Headspace helps to put a happy face on the children who look different (The Observer)
As a surgeon with the responsibility of redrawing the disfigured faces and reshaping the misshapen heads of children, he needs all the guidance he can muster. So in 2011 he came up with the idea of enlisting the public to help him in his work in the craniofacial unit at Alder Hey in Liverpool, one of Europe’s biggest children’s hospitals.
Two years on, the result is Headspace, a fascinating and unique interactive installation, put together by three women graduates of Liverpool School of Art and Design, that is running at FACT (Foundation for Art and Creative Technology) in the city centre. Headspace is where science meets art.
Duncan’s aim is to find the archetypal, aesthetically “normal” human head shape, the ideal to aspire to when he is wielding his scalpel. To do this he needed a database of at least 1,000 heads.
Last week the 1,000th volunteer entered photographer Paula Murray’s specially built booth to have her head captured from five angles with a £55,000 state-of-the-art 3D camera made in Atlanta, Georgia. Afterwards participants can view the extraordinary 360-degree pictures on the Headspace website. It can be disconcerting to see yourself as others see you; at least it was for number 826 (your correspondent).
Craniofacial surgeon Christian Duncan, the man with a thousand faces. Photograph: David Gurney
Eventually all the data will be fed into a computer to produce a “normal” head. Duncan hopes a model of that head will be produced by next spring. He will share the results of the £100,000 project with the three other craniofacial treatment centres in England: Great Ormond Street hospital in London; Birmingham Children’s Hospital; and Oxford University hospitals. “My vision is to share it with everybody,” he said.
Together, the four centres, ,with a combined NHS annual budget of £8.5m, treat a complex series of conditions, mainly congenital, many with bewildering names, which affect several hundred babies each year. The conditions can render children disfigured facially or give them unusually shaped heads; they include Apert syndrome, sagittal synostosis (boat-shaped head) and Saethre-Chotzen syndrome.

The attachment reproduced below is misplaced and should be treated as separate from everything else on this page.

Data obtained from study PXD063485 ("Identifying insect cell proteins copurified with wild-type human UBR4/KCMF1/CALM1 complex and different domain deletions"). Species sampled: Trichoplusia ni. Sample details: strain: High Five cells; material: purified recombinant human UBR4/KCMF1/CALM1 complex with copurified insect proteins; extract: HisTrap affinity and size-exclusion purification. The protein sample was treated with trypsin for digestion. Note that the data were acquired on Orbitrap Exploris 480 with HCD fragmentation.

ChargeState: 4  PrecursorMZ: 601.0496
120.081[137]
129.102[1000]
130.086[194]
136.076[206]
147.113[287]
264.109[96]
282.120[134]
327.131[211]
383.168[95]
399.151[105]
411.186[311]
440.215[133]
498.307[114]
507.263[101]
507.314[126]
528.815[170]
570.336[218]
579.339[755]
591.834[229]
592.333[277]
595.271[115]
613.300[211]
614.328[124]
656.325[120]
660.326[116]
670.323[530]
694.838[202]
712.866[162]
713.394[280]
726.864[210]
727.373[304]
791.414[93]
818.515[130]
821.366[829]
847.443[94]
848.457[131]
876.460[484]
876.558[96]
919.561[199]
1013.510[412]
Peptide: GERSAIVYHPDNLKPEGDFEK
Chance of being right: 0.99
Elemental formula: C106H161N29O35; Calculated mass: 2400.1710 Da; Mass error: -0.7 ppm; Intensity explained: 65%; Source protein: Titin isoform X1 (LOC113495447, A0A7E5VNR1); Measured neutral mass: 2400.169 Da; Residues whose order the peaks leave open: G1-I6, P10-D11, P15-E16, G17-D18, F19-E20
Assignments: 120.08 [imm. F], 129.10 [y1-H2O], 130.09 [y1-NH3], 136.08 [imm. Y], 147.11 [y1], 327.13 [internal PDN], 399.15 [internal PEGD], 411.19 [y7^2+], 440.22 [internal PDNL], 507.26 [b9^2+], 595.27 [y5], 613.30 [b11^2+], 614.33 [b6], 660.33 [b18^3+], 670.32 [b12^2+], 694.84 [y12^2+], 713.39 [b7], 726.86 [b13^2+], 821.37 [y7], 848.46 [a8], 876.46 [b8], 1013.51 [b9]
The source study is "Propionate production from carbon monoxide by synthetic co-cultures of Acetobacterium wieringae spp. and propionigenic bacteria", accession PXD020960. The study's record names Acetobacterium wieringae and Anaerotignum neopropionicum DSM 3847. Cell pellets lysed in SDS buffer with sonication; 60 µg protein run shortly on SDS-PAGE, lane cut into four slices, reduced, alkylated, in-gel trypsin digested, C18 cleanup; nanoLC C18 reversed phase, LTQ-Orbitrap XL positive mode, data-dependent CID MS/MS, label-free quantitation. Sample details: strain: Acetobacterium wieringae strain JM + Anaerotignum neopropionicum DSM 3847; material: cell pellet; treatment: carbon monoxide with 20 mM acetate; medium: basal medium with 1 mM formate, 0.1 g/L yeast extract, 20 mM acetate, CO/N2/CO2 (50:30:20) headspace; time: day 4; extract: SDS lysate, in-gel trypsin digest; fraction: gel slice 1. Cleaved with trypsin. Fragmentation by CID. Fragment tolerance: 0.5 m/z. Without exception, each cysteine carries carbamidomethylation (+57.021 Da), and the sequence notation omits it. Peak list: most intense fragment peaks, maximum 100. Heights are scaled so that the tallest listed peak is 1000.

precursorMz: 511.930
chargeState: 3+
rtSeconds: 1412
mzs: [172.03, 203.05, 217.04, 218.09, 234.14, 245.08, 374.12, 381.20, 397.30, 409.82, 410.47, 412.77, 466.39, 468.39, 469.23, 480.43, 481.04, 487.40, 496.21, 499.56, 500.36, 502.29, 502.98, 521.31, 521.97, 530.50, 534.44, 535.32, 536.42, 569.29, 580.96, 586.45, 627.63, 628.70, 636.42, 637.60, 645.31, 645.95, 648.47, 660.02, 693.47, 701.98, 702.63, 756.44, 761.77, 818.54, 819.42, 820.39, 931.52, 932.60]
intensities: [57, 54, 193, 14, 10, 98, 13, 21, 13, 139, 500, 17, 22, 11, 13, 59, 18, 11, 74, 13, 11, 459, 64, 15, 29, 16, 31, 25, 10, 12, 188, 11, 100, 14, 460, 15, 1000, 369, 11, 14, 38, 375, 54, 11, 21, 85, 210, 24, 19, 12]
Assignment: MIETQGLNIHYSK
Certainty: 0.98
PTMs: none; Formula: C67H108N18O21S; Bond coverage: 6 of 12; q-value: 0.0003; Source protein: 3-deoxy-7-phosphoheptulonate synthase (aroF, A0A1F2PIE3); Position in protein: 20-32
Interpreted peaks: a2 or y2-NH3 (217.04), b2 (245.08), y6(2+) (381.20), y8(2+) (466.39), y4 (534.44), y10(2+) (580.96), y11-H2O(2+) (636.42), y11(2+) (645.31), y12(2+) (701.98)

Sufferers look incontrovertibly different, which is where Duncan’s quest for “normal” comes in. “Our first priority, of course, is to make sure a child can see, breathe and talk,” he said. “But then we want them to appear aesthetically normal so they can function socially and maximise their opportunities. If you look different you are prone to psychological damage, to being teased and bullied. My aim is to give children back their anonymity, to make them unrecognisable in a crowd.”
August Pullman, a fictional 10-year-old boy born with a disfigured face, is one child who yearns for anonymity. He is the protagonist of Wonder, a bestselling novel by New York writer R J Palacio, published last year.
“If I found a magic lamp and could have one wish, I would wish that I had a normal face that no one ever noticed,” he says. “I could walk down the street without people seeing me and then doing that look-away thing.”
In the real world, Oscar Bigland from Kendal, Cumbria, will never have to suffer such trauma. He was born 16 months ago with trigonocephaly – triangular-shaped head. But a fortnight ago, in an operation lasting more than six hours, Duncan transformed Oscar’s looks. He is expected to be running around by the time his parents Gary, 34, and Ami, 27, get married in four weeks’ time.
“We were shocked when he was born,” said Ami, a former optician’s assistant. “In the hospital they said it was because of a forceps delivery, but I knew that was wrong. The people here at Alder Hey are wonderful: they’ve pulled out all the stops.”
Gary, who works in a paper mill, said: “We’re so grateful. Oscar will have a much better quality of life now.”
Duncan, 45, a loquacious and charismatic Irishman, arrived at Alder Hey as a consultant plastic surgeon in 2004 and has led the craniofacial team since 2010. He is keen to emphasise that it is a team effort. But the spotlight will be on him when he turns surgery into performance art at Headspace on 20 November. Using prosthetic skulls, he will perform a two-hour operation in front of an audience in a small theatre (the acting kind).
However, Duncan sees surgery not as an art, but a craft. Taking a skull apart and then rebuilding it is more akin to what a carpenter does, he believes. “Art involves self-expression,” he said. But what about staging an operation for an audience? “Well, I admit that there’s something of an exhibitionist in plastic surgeons. And most of us tend to be painters or sculptors, though I can’t draw very well.”
But performance was not the point of the public demonstration: “It’s about education and demystification – we surgeons are just ordinary people. And it also gets the Alder Hey craniofacial team on the radar.”
For Rachel Armstrong, 23, one of the three graduates, surgery and art are now forever entwined. Since becoming full-time co-ordinator of Headspace she has watched two craniofacial operations, one of six hours, the other of eight. Kitted out in green surgeon’s scrubs, she is to return to the theatre soon with pencil and paper to draw. “That’s going to be amazing,” she said. Her work will hang at Headspace.
Headspace runs at FACT, Wood Street, Liverpool, until 1 December; it is open every day except Monday.
This article has been reproduced from The Observer, 10 November 2013
- Read more about the Headspace project.